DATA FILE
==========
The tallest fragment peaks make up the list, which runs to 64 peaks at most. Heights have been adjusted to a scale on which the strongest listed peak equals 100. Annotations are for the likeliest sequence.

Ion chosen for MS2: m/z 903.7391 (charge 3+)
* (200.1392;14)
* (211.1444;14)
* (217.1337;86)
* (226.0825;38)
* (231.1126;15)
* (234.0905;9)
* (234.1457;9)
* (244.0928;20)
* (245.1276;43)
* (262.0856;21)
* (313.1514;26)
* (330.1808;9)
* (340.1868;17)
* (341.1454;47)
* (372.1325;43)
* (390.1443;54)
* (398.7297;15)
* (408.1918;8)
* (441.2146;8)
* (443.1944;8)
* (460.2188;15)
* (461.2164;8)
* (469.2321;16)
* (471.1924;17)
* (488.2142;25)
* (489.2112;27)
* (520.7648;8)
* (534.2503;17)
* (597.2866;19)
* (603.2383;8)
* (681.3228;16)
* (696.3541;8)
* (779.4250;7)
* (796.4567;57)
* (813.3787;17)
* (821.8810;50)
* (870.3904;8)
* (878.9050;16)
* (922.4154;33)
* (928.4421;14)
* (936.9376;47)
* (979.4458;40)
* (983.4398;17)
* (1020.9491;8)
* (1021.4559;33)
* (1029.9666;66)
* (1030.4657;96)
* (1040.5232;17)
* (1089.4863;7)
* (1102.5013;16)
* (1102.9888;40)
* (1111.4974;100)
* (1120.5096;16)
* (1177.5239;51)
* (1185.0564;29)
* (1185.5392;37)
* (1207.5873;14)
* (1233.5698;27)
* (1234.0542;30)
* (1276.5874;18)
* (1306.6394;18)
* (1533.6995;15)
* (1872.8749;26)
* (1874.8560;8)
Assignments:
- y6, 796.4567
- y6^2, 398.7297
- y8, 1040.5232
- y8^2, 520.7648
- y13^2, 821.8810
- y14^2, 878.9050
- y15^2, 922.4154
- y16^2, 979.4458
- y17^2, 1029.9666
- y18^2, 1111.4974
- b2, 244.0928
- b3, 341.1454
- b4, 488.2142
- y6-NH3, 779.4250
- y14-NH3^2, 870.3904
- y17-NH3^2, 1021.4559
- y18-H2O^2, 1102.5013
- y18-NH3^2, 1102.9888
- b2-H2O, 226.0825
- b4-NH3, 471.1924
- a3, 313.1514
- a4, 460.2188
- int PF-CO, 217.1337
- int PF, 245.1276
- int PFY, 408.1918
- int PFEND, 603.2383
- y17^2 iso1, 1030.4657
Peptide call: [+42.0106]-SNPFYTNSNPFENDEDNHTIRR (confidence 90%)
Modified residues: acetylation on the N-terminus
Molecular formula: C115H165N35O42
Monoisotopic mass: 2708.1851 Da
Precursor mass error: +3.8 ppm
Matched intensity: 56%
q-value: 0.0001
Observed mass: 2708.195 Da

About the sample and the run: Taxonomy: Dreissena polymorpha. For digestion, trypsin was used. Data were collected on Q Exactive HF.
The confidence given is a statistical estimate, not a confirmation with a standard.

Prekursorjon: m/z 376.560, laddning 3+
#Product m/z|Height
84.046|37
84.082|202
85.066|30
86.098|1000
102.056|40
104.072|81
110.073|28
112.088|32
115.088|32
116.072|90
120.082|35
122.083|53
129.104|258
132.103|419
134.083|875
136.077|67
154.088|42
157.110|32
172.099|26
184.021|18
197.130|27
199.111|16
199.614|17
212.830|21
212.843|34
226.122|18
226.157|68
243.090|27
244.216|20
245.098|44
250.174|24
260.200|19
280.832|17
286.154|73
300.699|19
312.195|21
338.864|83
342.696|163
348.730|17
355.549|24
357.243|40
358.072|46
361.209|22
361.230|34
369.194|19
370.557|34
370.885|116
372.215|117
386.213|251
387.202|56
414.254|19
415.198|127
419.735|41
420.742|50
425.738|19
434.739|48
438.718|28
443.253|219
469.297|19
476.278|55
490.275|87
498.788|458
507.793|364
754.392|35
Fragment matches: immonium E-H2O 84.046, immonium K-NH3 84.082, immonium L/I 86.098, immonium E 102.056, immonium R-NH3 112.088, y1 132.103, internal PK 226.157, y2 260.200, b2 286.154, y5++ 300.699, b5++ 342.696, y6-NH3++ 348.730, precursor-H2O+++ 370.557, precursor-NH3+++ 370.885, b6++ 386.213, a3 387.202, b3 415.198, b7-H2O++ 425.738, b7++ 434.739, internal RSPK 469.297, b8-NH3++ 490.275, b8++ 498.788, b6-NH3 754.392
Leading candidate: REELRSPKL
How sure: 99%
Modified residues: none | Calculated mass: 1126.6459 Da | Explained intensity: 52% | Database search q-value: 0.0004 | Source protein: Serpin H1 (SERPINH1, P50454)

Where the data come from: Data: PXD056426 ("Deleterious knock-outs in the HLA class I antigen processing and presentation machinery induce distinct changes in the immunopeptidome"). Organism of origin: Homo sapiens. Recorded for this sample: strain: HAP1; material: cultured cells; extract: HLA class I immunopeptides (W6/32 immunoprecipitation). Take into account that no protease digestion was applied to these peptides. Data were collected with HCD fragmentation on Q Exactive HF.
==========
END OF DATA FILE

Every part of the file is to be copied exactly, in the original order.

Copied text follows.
The tallest fragment peaks make up the list, which runs to 64 peaks at most. Heights have been adjusted to a scale on which the strongest listed peak equals 100. Annotations are for the likeliest sequence.

Ion chosen for MS2: m/z 903.7391 (charge 3+)
* (200.1392;14)
* (211.1444;14)
* (217.1337;86)
* (226.0825;38)
* (231.1126;15)
* (234.0905;9)
* (234.1457;9)
* (244.0928;20)
* (245.1276;43)
* (262.0856;21)
* (313.1514;26)
* (330.1808;9)
* (340.1868;17)
* (341.1454;47)
* (372.1325;43)
* (390.1443;54)
* (398.7297;15)
* (408.1918;8)
* (441.2146;8)
* (443.1944;8)
* (460.2188;15)
* (461.2164;8)
* (469.2321;16)
* (471.1924;17)
* (488.2142;25)
* (489.2112;27)
* (520.7648;8)
* (534.2503;17)
* (597.2866;19)
* (603.2383;8)
* (681.3228;16)
* (696.3541;8)
* (779.4250;7)
* (796.4567;57)
* (813.3787;17)
* (821.8810;50)
* (870.3904;8)
* (878.9050;16)
* (922.4154;33)
* (928.4421;14)
* (936.9376;47)
* (979.4458;40)
* (983.4398;17)
* (1020.9491;8)
* (1021.4559;33)
* (1029.9666;66)
* (1030.4657;96)
* (1040.5232;17)
* (1089.4863;7)
* (1102.5013;16)
* (1102.9888;40)
* (1111.4974;100)
* (1120.5096;16)
* (1177.5239;51)
* (1185.0564;29)
* (1185.5392;37)
* (1207.5873;14)
* (1233.5698;27)
* (1234.0542;30)
* (1276.5874;18)
* (1306.6394;18)
* (1533.6995;15)
* (1872.8749;26)
* (1874.8560;8)
Assignments:
- y6, 796.4567
- y6^2, 398.7297
- y8, 1040.5232
- y8^2, 520.7648
- y13^2, 821.8810
- y14^2, 878.9050
- y15^2, 922.4154
- y16^2, 979.4458
- y17^2, 1029.9666
- y18^2, 1111.4974
- b2, 244.0928
- b3, 341.1454
- b4, 488.2142
- y6-NH3, 779.4250
- y14-NH3^2, 870.3904
- y17-NH3^2, 1021.4559
- y18-H2O^2, 1102.5013
- y18-NH3^2, 1102.9888
- b2-H2O, 226.0825
- b4-NH3, 471.1924
- a3, 313.1514
- a4, 460.2188
- int PF-CO, 217.1337
- int PF, 245.1276
- int PFY, 408.1918
- int PFEND, 603.2383
- y17^2 iso1, 1030.4657
Peptide call: [+42.0106]-SNPFYTNSNPFENDEDNHTIRR (confidence 90%)
Modified residues: acetylation on the N-terminus
Molecular formula: C115H165N35O42
Monoisotopic mass: 2708.1851 Da
Precursor mass error: +3.8 ppm
Matched intensity: 56%
q-value: 0.0001
Observed mass: 2708.195 Da

About the sample and the run: Taxonomy: Dreissena polymorpha. For digestion, trypsin was used. Data were collected on Q Exactive HF.
The confidence given is a statistical estimate, not a confirmation with a standard.

Prekursorjon: m/z 376.560, laddning 3+
#Product m/z|Height
84.046|37
84.082|202
85.066|30
86.098|1000
102.056|40
104.072|81
110.073|28
112.088|32
115.088|32
116.072|90
120.082|35
122.083|53
129.104|258
132.103|419
134.083|875
136.077|67
154.088|42
157.110|32
172.099|26
184.021|18
197.130|27
199.111|16
199.614|17
212.830|21
212.843|34
226.122|18
226.157|68
243.090|27
244.216|20
245.098|44
250.174|24
260.200|19
280.832|17
286.154|73
300.699|19
312.195|21
338.864|83
342.696|163
348.730|17
355.549|24
357.243|40
358.072|46
361.209|22
361.230|34
369.194|19
370.557|34
370.885|116
372.215|117
386.213|251
387.202|56
414.254|19
415.198|127
419.735|41
420.742|50
425.738|19
434.739|48
438.718|28
443.253|219
469.297|19
476.278|55
490.275|87
498.788|458
507.793|364
754.392|35
Fragment matches: immonium E-H2O 84.046, immonium K-NH3 84.082, immonium L/I 86.098, immonium E 102.056, immonium R-NH3 112.088, y1 132.103, internal PK 226.157, y2 260.200, b2 286.154, y5++ 300.699, b5++ 342.696, y6-NH3++ 348.730, precursor-H2O+++ 370.557, precursor-NH3+++ 370.885, b6++ 386.213, a3 387.202, b3 415.198, b7-H2O++ 425.738, b7++ 434.739, internal RSPK 469.297, b8-NH3++ 490.275, b8++ 498.788, b6-NH3 754.392
Leading candidate: REELRSPKL
How sure: 99%
Modified residues: none | Calculated mass: 1126.6459 Da | Explained intensity: 52% | Database search q-value: 0.0004 | Source protein: Serpin H1 (SERPINH1, P50454)

Where the data come from: Data: PXD056426 ("Deleterious knock-outs in the HLA class I antigen processing and presentation machinery induce distinct changes in the immunopeptidome"). Organism of origin: Homo sapiens. Recorded for this sample: strain: HAP1; material: cultured cells; extract: HLA class I immunopeptides (W6/32 immunoprecipitation). Take into account that no protease digestion was applied to these peptides. Data were collected with HCD fragmentation on Q Exactive HF.